Spring Is in the Air: The Return of Baseball

Oscar PSenior Analyst IFebruary 17, 2008

Living on a sub-tropical island has its perks. 

One of them is the incredible weather.

For instance, it was in the eighties just last week, and as I write this it is a beautiful spring day with the azaleas all in bloom.

I can feel the Masters, March Madness, Spring Football, and the NFL Draft right around the corner. It gets me giddy like a 12-year-old schoolgirl just thinking about it.

But there is one thing that a beautiful, spring day makes me think of more than anything else:


Football may be my religion. Baseball is my love. 

In a little over a week, players from all over the world will be gathering en masse, if they have not started to already, at various facilities in Arizona and Florida to begin the true mark of the season, Spring Training.

In my mind, there is nothing like baseball. The sights, sounds, smells. Fresh cut grass. The thwack of the bat. The smell of dirt and leather. The sun beaming down upon you reminding hearts frozen from a weary winter that the boys of summer are here again to take away all those cold, dark winter nights.

You can almost feel the ball in your hands as the spring approaches, because, after all, baseball is the only major sport that almost every average man can see himself playing.

These men are not behemoths. They do not bench press 300 pounds and squat 600. No, these are David Wells, Todd Jones, Greg Maddux.

These are you and me.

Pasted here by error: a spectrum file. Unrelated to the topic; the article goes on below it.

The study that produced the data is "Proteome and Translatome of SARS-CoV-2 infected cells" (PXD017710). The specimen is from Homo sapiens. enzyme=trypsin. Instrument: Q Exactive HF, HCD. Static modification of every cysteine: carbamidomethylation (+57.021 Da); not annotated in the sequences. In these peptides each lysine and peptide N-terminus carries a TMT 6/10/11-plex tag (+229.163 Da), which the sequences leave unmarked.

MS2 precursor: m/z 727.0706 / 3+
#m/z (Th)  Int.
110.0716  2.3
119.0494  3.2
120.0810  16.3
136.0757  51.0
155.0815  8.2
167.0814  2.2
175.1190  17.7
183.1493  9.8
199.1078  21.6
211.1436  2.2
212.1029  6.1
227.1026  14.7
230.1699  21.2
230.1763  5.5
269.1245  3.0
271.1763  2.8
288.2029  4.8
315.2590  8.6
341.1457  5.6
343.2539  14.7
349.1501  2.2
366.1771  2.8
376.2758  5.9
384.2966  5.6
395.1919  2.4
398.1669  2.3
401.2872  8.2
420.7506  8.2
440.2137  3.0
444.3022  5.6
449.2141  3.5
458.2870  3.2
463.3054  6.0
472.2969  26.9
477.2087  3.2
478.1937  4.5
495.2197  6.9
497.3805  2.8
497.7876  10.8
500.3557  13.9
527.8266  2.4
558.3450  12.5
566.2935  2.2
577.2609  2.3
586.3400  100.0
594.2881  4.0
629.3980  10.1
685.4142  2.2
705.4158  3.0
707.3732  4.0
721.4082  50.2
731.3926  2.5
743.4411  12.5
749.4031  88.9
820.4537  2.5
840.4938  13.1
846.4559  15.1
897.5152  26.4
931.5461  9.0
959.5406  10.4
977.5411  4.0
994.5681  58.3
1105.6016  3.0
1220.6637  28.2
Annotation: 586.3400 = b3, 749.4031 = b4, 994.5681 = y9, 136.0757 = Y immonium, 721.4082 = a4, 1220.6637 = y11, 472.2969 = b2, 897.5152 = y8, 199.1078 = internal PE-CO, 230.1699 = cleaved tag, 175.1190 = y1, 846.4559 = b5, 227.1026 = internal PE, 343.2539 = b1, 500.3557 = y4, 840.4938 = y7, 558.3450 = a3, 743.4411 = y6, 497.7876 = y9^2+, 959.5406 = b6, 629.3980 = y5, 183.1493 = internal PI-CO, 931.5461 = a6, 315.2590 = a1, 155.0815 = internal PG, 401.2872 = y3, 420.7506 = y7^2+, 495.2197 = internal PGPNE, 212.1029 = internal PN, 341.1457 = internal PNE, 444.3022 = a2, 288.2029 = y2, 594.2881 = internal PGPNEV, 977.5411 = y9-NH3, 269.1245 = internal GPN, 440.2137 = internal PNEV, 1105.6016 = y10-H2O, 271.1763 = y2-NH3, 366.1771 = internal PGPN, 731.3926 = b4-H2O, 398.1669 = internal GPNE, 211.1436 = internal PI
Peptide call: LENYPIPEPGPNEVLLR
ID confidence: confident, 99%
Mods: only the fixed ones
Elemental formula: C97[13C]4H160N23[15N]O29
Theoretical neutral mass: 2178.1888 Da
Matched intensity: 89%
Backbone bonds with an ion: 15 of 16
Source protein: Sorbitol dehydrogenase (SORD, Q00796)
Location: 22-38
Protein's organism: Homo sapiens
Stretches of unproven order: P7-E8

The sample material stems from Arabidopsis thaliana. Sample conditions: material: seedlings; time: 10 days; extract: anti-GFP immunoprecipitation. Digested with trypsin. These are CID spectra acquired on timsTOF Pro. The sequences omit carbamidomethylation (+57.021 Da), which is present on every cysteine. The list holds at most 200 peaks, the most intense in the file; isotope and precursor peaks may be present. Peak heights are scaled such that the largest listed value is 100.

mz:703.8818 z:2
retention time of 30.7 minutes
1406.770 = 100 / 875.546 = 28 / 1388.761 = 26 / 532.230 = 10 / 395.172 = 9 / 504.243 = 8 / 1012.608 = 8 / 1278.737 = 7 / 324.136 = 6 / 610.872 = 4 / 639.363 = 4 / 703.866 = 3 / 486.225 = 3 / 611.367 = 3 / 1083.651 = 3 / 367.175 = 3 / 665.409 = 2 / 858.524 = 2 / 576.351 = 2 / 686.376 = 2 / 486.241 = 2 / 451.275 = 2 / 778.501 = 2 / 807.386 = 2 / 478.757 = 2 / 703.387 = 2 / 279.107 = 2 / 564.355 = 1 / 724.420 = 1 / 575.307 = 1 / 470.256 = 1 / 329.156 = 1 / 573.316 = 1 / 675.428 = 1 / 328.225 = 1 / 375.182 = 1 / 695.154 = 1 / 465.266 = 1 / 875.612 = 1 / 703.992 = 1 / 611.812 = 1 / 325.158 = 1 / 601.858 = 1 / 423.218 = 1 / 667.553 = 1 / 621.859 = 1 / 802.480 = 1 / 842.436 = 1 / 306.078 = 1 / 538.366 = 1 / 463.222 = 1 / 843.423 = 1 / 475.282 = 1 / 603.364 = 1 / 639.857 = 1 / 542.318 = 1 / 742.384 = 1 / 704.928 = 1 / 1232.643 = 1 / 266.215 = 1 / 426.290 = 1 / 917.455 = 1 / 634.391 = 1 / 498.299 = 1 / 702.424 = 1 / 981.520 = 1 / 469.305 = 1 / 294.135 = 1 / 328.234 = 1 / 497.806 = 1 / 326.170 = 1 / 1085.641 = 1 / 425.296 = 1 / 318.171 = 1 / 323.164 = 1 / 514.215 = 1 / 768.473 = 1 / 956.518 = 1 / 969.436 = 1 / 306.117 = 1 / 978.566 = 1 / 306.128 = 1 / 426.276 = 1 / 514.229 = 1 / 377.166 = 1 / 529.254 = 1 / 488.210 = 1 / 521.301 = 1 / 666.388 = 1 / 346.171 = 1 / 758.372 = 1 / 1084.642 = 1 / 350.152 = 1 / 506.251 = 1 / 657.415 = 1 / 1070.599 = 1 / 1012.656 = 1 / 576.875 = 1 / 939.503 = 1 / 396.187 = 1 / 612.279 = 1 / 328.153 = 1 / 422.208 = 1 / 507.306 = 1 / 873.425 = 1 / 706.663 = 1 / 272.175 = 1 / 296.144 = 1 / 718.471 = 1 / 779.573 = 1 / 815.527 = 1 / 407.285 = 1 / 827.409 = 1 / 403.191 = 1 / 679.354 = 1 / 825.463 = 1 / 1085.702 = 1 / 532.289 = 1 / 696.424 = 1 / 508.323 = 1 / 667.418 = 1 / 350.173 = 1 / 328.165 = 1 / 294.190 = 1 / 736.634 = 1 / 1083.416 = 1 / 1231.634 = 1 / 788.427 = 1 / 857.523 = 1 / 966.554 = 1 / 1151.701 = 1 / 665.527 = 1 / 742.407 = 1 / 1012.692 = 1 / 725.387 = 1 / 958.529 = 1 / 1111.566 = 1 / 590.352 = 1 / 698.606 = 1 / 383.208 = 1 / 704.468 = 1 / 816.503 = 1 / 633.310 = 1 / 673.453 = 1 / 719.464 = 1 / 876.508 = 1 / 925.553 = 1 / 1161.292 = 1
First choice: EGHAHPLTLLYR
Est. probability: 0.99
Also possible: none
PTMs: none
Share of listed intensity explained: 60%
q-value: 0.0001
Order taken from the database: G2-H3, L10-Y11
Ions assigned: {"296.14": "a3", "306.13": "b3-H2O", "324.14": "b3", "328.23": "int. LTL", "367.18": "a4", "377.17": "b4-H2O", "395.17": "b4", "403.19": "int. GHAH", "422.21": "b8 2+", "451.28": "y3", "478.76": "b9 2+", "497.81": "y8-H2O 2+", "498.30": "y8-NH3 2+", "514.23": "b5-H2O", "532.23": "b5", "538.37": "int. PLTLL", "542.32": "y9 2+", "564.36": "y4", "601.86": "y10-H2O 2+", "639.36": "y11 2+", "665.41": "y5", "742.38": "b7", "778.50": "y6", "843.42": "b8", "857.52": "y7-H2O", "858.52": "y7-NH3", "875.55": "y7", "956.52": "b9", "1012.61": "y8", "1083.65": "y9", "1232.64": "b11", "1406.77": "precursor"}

Sure they are much more talented, but if you walked by them at the store you might not immediately realize they are athletes.

Growing up in Atlanta I remember going to Braves games in the eighties where we would buy the really cheap tickets and then make our way down to dugout level because there was no one at the game. 

Those days are gone now in Atlanta. There is a new stadium. Tougher ushers. More fans. But there is one thing that hasn't changed.


From the greatest starting rotation of our generation for much of the nineties, with the three legends—Smoltz, Glavine, and Maddux—mixed with many incredible pitchers in their own right, such as Avery and Millwood, time has moved on.

Now Smoltz is the elder ace. Glavine is returning, looking to turn back the sun on one more glorious season at home. Maddux is no longer in the city where he will always be remembered for the most incredible four year stretch of pitching in our time. But the Braves now have Hudson and a stable of young arms and it is spring, time to start anew.

It will be an interesting season for Atlanta.

It will be an interesting season for most teams. Even perenial cellar dwellers love the spring.

Teams like Kansas City, Washington, and Tampa Bay.

This is the spring.

The time when hope and everything the mind can imagine is still possible.

The time when love seems to greet you around every corner. The time when the grass, the sun, the dirt, the leather, the hot dogs, and the ice cold beer make you just want to smile and thank god you are alive.

This is the spring.

This is baseball.

This is love.